Esophageal achalasia is a disease of the esophagus that mainly affects young adults. Achalasia makes it difficult to swallow, can cause chest pain, and may lead to regurgitation. Here we discuss achalasia symptoms, surgery, treatment, and causes. Learn the definition of achalasia and what you can do to treat the disease. Read more: Achalasia Article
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Related Disease Conditions
Vitiligo is a condition in which the skin turns white due to the loss of pigment from the melanocytes, cells that produce the pigment melanin that gives the skin color.
Esophagitis is caused by an infection or irritation of the esophagus. Infections that cause esophagitis include candida yeast infection of the esophagus as well as herpes. Signs and symptoms of esophagitis include cough, mouth sores, chest pain, bad breath, sore throat, heartburn, and difficulty swallowing. Treatment of esophagitis includes diet, lifestyle changes, and medication depending upon the cause.
The Digestion Process (Organs and Functions)
Digestion is the complex process of turning the food you eat into the energy you need to survive. The digestive process also involves creating waste to be eliminated, and is made of a series of muscles that coordinate the movement of food. Learn more about digestion and the body parts that make it possible, including the mouth, pharynx, esophagus, stomach, small intestine, colon, rectum, anus, pancreas, liver, and gallbladder.
Esophageal cancer is a disease in which malignant cells form in the esophagus. Risk factors of cancer of the esophagus include smoking, heavy alcohol use, Barrett's esophagus, being male and being over age 60. Severe weight loss, vomiting, hoarseness, coughing up blood, painful swallowing, and pain in the throat or back are symptoms. Treatment depends upon the size, location and staging of the cancer and the health of the patient.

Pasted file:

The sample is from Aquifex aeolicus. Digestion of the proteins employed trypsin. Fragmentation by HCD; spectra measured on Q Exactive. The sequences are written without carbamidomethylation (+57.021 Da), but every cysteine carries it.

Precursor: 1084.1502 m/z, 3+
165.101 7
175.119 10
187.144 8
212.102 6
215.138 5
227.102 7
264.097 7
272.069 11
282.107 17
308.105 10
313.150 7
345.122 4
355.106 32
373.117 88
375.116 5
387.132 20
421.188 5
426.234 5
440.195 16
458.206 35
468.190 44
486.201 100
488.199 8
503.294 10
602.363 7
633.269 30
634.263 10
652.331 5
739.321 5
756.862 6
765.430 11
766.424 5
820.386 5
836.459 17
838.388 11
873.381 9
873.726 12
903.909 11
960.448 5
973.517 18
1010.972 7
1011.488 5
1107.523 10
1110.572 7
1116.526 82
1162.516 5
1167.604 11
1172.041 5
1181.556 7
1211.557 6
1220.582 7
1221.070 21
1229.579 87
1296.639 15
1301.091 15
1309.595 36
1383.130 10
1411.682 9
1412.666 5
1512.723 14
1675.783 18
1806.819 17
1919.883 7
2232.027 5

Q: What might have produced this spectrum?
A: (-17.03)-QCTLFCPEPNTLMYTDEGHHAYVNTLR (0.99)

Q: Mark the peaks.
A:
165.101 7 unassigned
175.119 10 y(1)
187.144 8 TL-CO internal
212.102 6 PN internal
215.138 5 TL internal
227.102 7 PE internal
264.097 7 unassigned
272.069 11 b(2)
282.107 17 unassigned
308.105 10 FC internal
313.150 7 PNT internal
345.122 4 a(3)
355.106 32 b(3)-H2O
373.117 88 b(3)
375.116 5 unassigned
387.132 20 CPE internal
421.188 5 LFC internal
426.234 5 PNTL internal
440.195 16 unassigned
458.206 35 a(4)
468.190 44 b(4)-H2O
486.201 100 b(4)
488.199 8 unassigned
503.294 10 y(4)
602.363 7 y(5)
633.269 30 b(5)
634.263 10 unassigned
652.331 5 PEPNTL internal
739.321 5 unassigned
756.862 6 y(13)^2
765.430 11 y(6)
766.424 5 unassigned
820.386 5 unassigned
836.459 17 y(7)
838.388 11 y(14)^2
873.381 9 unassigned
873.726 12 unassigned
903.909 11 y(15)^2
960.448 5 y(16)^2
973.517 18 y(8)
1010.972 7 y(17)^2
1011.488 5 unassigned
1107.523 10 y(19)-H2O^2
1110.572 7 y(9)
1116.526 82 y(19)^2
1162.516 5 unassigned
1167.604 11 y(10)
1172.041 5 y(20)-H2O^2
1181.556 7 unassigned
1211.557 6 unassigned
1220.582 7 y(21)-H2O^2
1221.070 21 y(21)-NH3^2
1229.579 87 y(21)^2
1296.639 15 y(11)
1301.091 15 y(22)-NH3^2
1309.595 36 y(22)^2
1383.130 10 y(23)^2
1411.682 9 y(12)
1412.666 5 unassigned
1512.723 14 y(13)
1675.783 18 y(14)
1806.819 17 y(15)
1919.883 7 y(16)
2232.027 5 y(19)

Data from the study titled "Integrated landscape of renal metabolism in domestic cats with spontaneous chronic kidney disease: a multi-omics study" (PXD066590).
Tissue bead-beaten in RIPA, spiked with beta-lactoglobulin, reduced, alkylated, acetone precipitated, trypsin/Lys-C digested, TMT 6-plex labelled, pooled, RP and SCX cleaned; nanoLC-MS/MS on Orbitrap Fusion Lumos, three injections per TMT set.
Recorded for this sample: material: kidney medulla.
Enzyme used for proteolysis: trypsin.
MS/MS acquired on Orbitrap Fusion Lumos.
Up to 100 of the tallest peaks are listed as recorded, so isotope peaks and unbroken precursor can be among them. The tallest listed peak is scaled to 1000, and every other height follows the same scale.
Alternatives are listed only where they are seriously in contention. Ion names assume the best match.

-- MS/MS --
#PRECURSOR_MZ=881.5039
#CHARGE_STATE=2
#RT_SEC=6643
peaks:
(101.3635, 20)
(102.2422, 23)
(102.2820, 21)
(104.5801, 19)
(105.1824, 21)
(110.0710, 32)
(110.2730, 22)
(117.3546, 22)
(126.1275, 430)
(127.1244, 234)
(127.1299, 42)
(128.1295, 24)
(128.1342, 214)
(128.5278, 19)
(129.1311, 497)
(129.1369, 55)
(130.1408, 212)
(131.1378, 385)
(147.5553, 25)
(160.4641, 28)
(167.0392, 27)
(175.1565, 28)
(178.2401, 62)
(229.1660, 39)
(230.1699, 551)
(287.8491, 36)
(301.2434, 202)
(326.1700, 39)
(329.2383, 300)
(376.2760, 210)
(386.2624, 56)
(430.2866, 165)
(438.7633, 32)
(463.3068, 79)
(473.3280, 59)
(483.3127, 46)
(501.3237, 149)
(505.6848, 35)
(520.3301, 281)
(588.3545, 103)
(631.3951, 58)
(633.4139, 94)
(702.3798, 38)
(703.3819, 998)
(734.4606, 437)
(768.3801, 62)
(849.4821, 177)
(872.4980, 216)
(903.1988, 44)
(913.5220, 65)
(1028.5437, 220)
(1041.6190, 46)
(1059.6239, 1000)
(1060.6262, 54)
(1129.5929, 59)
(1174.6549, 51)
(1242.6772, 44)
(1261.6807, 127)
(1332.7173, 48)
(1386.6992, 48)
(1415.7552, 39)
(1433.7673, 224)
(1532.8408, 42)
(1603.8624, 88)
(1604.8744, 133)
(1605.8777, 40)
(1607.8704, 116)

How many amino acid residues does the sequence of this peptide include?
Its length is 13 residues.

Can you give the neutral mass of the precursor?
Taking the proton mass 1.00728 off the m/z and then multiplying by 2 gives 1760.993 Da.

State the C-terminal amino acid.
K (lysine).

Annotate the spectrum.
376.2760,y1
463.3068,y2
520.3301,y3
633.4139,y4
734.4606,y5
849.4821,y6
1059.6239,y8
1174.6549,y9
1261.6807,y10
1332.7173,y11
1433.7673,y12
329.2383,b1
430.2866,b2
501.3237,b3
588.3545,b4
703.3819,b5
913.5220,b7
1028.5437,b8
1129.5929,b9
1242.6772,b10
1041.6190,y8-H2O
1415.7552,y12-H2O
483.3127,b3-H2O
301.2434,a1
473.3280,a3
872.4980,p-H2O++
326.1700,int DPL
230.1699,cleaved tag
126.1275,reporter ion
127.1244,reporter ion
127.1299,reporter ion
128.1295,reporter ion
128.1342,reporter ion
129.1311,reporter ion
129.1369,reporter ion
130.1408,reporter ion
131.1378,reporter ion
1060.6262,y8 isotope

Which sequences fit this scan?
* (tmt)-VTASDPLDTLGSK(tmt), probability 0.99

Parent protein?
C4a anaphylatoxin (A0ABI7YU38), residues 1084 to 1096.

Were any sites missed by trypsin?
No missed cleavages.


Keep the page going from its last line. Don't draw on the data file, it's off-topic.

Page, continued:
Swallowing Problems (Dysphagia)
Dysphagia or difficulty in swallowing, swallowing problems. Dysphagia is due to problems in nerve or muscle control. It is common, for example, after a stroke. Dysphagia compromises nutrition and hydration and may lead to aspiration pneumonia and dehydration.
Eosinophilic esophagitis is an inflammation of the esophagus. Eosinophilic esophagitis has many causes including acid reflux, heartburn, viruses, medications that become stuck in the esophagus, allergy, asthma, hay fever, allergic rhinitis, and atopic dermatitis. Eosinophilic esophagitis symptoms include difficulty swallowing food, abdominal pain, chest pain, and heartburn.
Gastroesophageal Junction Adenocarcinoma
Gastroesophageal junction adenocarcinoma is cancer that forms in the area where the esophagus joins the stomach. Having GERD and Barrett's esophagus increases one's odds of developing gastroesophageal junction adenocarcinoma. Symptoms and signs of GE junction adenocarcinoma include dysphagia, weight loss, black stool, cough, nausea, and vomiting. Treatment may include surgery, chemotherapy, radiation therapy, immunotherapy, and targeted therapy.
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